The Shreveport Abortion Clinic, its administrator Kathaleen Pittman and a group of New Orleans medical students who support abortion rights filed a lawsuit Monday morning in Orleans Civil District Court. His named defendants are Republican Attorney General Jeff Landry and Health Secretary Courtney Phillips, who works for Gov. John Bel Edwards, an anti-abortion Democrat.

“It is unfortunate that there are those who continue to use confusion, misinformation and deception as scare tactics in the face of the recent SCOTUS Dobbs decision,” Landry said in a written statement Monday. “We are fully prepared to defend these laws in our state courts, just as we have in our federal courts.”

The plaintiffs argued that Louisiana’s many conflicting abortion laws are “vague” and fail to meet the requirement for fair and equal treatment under the state constitution. Medical students involved in the lawsuit also claimed they could not get the education and training they need in Louisiana to become effective doctors.

“They find it even more difficult to be trained in abortion and miscarriage management techniques, because the doctors who provide the training do not know if they can provide such training and advice in the current state of the world. law,” wrote Ellie Schilling, attorney for the plaintiffs, in a legal brief.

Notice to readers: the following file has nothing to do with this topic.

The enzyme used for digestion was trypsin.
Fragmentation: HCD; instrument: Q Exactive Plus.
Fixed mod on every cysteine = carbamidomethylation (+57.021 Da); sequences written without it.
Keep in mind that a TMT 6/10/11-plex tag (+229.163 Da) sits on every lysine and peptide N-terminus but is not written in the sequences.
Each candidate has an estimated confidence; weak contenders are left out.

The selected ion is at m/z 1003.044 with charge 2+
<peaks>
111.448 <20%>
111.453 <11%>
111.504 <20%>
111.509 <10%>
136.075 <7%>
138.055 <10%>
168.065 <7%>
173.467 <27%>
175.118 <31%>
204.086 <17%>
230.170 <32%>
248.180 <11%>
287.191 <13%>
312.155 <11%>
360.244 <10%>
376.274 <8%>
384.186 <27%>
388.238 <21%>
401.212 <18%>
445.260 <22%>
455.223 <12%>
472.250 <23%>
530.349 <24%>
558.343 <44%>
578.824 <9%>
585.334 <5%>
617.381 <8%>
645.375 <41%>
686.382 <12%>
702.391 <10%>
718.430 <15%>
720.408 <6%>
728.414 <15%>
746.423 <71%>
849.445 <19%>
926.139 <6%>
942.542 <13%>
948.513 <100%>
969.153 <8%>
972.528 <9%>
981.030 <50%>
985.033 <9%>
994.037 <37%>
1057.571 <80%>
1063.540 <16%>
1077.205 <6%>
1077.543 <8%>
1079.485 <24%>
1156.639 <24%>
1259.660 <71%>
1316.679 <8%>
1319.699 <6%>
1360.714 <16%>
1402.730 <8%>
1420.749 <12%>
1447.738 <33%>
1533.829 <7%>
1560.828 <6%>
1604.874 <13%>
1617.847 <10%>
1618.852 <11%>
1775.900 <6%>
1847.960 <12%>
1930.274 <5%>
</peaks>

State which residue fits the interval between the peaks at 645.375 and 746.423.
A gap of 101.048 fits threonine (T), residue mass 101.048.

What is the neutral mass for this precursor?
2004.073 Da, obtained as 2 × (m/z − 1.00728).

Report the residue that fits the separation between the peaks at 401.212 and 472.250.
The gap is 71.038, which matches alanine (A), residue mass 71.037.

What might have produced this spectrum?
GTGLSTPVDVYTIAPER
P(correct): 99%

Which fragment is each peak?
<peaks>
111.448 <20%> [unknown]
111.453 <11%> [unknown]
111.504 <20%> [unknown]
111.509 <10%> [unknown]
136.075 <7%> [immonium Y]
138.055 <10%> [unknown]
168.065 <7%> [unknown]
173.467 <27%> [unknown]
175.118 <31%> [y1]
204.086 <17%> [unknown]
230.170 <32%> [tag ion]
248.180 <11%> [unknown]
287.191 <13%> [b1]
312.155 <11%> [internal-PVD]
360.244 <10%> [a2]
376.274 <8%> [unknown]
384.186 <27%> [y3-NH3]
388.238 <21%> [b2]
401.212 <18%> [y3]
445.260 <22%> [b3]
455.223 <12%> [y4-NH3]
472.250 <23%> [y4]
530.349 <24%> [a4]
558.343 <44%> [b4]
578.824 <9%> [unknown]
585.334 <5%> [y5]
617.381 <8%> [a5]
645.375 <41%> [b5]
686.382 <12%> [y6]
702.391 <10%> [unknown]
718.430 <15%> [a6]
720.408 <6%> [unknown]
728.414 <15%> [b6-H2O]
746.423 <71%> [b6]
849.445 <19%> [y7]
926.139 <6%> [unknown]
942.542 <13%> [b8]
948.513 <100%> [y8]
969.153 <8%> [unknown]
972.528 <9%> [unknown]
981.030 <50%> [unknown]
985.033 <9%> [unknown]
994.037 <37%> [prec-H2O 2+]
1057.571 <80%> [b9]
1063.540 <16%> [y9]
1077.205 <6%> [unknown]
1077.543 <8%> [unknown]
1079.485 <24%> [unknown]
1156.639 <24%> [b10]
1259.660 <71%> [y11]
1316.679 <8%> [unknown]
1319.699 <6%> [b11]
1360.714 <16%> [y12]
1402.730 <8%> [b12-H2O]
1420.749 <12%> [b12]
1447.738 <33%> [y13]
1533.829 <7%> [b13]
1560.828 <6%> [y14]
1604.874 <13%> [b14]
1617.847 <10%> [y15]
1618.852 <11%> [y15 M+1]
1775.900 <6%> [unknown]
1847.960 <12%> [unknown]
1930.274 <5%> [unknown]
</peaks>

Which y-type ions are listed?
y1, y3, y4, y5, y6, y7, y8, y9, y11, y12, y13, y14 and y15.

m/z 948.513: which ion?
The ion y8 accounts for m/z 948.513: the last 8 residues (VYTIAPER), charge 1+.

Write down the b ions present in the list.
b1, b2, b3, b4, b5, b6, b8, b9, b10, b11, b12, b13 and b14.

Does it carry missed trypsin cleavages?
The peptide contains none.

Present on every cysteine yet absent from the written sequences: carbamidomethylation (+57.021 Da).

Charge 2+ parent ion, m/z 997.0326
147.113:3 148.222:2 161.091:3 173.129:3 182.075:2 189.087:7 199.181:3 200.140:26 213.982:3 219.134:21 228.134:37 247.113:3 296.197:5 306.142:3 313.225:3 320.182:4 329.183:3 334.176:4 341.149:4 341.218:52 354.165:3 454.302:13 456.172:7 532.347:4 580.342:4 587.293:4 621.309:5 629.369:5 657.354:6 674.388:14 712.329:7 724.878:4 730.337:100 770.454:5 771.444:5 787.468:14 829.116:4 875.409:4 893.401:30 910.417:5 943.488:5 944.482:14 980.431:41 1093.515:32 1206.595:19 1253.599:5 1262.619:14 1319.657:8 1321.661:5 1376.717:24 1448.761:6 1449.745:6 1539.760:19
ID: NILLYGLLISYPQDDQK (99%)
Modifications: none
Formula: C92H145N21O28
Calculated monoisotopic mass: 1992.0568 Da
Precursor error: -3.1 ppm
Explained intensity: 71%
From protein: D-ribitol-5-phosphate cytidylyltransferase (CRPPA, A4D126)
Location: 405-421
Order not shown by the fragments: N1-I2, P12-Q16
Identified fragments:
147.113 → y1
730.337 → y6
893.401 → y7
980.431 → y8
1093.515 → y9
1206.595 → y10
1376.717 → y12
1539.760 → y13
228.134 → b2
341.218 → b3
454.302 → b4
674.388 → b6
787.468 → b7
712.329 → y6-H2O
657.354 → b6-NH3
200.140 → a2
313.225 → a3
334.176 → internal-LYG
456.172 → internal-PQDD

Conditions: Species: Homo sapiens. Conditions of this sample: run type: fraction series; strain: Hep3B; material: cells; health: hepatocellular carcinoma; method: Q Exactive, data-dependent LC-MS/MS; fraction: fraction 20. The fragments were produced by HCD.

The state has not one but three trigger laws containing abortion bans that contradict each other, according to Schilling. The three laws – one passed in 2006 and two others signed just a week ago – contain conflicting definitions of an illegal abortion and different penalties for the practice.

They range from maximum sentences of one year in prison and a $1,000 fine to 20 years in prison and a $200,000 fine, depending on which law is implemented, Schilling wrote.

“The Trigger Bans inconsistently define what constitutes an abortion and therefore what conduct is prohibited, making it impossible for an ordinary citizen to determine exactly what is illegal,” she said.

The trigger laws also have different starting points for when pregnancy termination becomes illegal, according to Schilling. It is unclear whether life begins after an egg is fertilized by a sperm or after that fertilized egg implants in the uterus, she wrote.